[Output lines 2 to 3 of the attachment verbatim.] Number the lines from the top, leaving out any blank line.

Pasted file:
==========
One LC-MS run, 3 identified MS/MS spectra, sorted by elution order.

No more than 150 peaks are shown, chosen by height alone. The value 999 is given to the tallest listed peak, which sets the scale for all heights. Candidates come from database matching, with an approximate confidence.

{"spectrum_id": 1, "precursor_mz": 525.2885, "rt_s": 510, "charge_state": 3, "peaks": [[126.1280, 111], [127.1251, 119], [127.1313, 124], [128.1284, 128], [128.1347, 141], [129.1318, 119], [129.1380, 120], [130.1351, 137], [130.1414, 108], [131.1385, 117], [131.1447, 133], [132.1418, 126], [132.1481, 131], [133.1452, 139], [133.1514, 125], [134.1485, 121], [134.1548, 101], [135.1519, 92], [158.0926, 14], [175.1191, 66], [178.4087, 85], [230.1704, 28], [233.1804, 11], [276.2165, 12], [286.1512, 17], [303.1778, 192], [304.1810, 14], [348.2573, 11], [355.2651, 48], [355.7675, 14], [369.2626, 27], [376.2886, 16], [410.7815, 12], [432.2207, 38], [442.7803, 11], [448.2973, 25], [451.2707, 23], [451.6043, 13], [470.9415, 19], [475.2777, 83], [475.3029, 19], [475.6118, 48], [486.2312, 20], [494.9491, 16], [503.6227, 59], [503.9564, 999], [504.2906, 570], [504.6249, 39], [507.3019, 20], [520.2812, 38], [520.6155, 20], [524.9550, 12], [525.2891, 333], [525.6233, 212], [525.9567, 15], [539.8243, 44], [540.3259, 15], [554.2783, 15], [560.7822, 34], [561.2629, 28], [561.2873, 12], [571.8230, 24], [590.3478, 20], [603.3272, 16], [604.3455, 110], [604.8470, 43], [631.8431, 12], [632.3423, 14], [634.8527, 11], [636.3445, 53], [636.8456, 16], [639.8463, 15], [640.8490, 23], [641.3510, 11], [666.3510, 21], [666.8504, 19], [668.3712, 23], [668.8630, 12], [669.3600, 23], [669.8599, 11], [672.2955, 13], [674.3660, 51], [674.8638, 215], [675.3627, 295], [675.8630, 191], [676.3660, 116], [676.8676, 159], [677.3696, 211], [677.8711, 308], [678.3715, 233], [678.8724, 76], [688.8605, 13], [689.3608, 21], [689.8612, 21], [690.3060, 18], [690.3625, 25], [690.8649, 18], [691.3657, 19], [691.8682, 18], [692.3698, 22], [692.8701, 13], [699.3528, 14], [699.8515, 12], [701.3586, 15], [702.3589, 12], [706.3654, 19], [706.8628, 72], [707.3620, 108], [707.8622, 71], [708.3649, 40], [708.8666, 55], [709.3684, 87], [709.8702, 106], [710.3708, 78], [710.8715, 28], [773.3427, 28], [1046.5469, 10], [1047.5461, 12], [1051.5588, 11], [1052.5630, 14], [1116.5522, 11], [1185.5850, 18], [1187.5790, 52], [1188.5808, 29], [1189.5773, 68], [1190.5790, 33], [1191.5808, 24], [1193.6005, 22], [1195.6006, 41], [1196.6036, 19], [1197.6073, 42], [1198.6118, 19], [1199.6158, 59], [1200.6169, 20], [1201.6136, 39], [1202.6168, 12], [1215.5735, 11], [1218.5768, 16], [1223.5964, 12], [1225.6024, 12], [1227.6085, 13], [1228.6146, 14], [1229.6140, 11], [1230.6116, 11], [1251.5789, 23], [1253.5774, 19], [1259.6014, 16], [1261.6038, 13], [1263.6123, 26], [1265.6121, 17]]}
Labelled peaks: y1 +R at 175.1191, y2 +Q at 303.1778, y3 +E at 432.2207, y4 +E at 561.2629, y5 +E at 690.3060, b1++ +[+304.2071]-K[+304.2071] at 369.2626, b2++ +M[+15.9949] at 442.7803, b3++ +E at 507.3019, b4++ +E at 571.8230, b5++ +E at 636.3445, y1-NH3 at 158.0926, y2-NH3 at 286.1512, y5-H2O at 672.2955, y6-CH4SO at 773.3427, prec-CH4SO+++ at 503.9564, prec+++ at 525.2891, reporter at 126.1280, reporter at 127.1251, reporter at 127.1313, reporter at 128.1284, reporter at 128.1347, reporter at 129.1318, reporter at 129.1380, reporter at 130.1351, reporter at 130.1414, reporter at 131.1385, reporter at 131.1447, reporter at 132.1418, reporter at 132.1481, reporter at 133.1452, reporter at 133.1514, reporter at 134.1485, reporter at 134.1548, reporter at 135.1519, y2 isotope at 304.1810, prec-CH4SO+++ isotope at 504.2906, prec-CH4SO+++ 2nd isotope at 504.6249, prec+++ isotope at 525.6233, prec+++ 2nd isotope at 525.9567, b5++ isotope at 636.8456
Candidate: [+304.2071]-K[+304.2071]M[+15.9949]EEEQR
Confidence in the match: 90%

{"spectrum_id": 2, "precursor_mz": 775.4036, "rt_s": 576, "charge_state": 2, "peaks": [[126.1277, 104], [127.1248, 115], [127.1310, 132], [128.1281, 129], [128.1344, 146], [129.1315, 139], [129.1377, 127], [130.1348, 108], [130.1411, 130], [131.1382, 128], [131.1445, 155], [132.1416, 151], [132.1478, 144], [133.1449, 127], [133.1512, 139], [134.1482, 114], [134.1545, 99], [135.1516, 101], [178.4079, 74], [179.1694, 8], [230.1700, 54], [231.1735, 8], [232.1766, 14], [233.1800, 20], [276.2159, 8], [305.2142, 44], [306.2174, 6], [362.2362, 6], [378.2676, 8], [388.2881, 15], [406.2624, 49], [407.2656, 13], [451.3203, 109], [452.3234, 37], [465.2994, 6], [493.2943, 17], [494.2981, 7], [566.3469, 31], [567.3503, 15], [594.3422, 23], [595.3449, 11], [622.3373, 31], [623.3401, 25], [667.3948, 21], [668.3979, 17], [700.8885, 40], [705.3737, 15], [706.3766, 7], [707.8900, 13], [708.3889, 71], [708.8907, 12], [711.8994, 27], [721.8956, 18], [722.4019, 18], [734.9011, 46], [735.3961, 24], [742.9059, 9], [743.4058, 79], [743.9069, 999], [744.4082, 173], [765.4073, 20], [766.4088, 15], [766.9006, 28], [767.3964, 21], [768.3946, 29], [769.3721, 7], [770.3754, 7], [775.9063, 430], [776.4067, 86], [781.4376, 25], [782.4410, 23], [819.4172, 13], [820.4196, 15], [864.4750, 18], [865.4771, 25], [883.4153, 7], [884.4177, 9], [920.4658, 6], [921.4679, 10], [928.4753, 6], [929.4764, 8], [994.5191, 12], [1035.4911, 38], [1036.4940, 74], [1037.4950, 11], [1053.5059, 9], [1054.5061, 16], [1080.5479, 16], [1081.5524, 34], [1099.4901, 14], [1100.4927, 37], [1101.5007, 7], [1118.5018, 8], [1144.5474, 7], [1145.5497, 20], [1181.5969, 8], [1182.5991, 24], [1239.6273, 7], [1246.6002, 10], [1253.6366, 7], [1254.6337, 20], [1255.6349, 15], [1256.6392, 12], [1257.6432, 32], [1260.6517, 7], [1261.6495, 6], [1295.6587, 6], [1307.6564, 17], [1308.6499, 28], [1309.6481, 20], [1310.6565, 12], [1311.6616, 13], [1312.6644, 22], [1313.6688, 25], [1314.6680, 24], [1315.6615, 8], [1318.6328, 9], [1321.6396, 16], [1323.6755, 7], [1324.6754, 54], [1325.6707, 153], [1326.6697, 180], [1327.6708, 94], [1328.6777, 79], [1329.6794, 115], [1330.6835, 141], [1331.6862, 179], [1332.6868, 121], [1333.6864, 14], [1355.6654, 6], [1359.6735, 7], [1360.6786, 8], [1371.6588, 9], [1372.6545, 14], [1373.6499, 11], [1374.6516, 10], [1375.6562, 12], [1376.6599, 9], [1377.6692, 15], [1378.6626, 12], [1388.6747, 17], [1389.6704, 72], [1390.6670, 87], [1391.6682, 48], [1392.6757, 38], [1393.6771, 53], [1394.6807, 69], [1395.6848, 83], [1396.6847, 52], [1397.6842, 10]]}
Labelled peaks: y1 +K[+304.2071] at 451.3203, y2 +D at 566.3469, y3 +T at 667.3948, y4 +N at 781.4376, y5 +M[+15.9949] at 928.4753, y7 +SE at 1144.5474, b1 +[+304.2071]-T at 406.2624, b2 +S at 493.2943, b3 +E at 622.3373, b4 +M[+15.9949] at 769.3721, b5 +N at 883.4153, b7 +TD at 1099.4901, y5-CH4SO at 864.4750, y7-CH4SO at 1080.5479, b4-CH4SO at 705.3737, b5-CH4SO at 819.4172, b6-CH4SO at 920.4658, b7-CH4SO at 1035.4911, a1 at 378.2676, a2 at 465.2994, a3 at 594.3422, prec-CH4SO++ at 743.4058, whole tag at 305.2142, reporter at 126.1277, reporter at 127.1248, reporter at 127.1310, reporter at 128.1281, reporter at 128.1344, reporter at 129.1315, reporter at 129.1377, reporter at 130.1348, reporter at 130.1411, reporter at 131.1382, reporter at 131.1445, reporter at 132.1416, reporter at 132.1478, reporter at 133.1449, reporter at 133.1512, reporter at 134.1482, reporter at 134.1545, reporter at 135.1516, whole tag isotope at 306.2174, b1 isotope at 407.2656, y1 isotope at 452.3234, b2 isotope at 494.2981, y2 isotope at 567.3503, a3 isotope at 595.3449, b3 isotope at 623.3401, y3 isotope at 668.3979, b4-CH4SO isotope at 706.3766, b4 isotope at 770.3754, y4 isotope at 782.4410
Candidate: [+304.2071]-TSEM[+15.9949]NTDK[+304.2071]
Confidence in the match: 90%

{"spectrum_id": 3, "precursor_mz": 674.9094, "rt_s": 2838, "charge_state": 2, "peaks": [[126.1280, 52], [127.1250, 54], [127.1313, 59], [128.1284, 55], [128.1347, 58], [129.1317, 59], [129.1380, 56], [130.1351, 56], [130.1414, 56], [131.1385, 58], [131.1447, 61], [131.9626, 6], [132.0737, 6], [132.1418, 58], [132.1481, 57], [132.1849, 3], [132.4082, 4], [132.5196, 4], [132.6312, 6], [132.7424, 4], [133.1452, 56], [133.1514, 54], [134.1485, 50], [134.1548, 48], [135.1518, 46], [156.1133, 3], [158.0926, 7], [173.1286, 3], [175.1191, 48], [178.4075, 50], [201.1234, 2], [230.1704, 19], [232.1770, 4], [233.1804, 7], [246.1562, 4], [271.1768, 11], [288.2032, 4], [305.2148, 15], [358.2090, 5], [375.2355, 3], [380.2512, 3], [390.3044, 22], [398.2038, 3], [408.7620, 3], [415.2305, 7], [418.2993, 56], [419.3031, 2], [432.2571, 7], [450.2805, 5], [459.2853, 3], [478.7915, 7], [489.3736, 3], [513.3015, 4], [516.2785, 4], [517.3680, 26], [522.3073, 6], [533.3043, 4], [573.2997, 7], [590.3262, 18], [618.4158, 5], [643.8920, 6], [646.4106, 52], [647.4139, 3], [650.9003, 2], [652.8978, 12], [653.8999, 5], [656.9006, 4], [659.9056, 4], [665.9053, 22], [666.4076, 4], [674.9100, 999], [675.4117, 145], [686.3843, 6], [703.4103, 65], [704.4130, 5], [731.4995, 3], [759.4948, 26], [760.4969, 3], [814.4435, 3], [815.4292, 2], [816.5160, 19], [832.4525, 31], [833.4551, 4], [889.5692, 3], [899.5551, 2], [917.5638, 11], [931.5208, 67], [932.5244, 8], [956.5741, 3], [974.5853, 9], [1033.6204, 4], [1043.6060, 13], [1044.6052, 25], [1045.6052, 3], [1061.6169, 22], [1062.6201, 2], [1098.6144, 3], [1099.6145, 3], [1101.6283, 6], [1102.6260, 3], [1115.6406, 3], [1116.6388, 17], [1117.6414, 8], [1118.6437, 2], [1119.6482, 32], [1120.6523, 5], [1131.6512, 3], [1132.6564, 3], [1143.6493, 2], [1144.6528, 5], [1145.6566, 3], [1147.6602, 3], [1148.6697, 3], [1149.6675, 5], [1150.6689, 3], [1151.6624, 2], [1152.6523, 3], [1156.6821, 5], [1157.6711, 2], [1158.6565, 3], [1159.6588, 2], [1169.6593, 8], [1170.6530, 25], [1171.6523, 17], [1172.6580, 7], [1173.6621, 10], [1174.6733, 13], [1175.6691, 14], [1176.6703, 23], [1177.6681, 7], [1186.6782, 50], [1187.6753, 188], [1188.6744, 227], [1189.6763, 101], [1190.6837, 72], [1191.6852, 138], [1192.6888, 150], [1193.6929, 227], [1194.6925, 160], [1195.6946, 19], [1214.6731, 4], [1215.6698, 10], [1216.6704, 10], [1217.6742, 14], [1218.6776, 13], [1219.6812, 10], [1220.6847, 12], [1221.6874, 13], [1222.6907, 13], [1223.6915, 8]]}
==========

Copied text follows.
No more than 150 peaks are shown, chosen by height alone. The value 999 is given to the tallest listed peak, which sets the scale for all heights. Candidates come from database matching, with an approximate confidence.

{"spectrum_id": 1, "precursor_mz": 525.2885, "rt_s": 510, "charge_state": 3, "peaks": [[126.1280, 111], [127.1251, 119], [127.1313, 124], [128.1284, 128], [128.1347, 141], [129.1318, 119], [129.1380, 120], [130.1351, 137], [130.1414, 108], [131.1385, 117], [131.1447, 133], [132.1418, 126], [132.1481, 131], [133.1452, 139], [133.1514, 125], [134.1485, 121], [134.1548, 101], [135.1519, 92], [158.0926, 14], [175.1191, 66], [178.4087, 85], [230.1704, 28], [233.1804, 11], [276.2165, 12], [286.1512, 17], [303.1778, 192], [304.1810, 14], [348.2573, 11], [355.2651, 48], [355.7675, 14], [369.2626, 27], [376.2886, 16], [410.7815, 12], [432.2207, 38], [442.7803, 11], [448.2973, 25], [451.2707, 23], [451.6043, 13], [470.9415, 19], [475.2777, 83], [475.3029, 19], [475.6118, 48], [486.2312, 20], [494.9491, 16], [503.6227, 59], [503.9564, 999], [504.2906, 570], [504.6249, 39], [507.3019, 20], [520.2812, 38], [520.6155, 20], [524.9550, 12], [525.2891, 333], [525.6233, 212], [525.9567, 15], [539.8243, 44], [540.3259, 15], [554.2783, 15], [560.7822, 34], [561.2629, 28], [561.2873, 12], [571.8230, 24], [590.3478, 20], [603.3272, 16], [604.3455, 110], [604.8470, 43], [631.8431, 12], [632.3423, 14], [634.8527, 11], [636.3445, 53], [636.8456, 16], [639.8463, 15], [640.8490, 23], [641.3510, 11], [666.3510, 21], [666.8504, 19], [668.3712, 23], [668.8630, 12], [669.3600, 23], [669.8599, 11], [672.2955, 13], [674.3660, 51], [674.8638, 215], [675.3627, 295], [675.8630, 191], [676.3660, 116], [676.8676, 159], [677.3696, 211], [677.8711, 308], [678.3715, 233], [678.8724, 76], [688.8605, 13], [689.3608, 21], [689.8612, 21], [690.3060, 18], [690.3625, 25], [690.8649, 18], [691.3657, 19], [691.8682, 18], [692.3698, 22], [692.8701, 13], [699.3528, 14], [699.8515, 12], [701.3586, 15], [702.3589, 12], [706.3654, 19], [706.8628, 72], [707.3620, 108], [707.8622, 71], [708.3649, 40], [708.8666, 55], [709.3684, 87], [709.8702, 106], [710.3708, 78], [710.8715, 28], [773.3427, 28], [1046.5469, 10], [1047.5461, 12], [1051.5588, 11], [1052.5630, 14], [1116.5522, 11], [1185.5850, 18], [1187.5790, 52], [1188.5808, 29], [1189.5773, 68], [1190.5790, 33], [1191.5808, 24], [1193.6005, 22], [1195.6006, 41], [1196.6036, 19], [1197.6073, 42], [1198.6118, 19], [1199.6158, 59], [1200.6169, 20], [1201.6136, 39], [1202.6168, 12], [1215.5735, 11], [1218.5768, 16], [1223.5964, 12], [1225.6024, 12], [1227.6085, 13], [1228.6146, 14], [1229.6140, 11], [1230.6116, 11], [1251.5789, 23], [1253.5774, 19], [1259.6014, 16], [1261.6038, 13], [1263.6123, 26], [1265.6121, 17]]}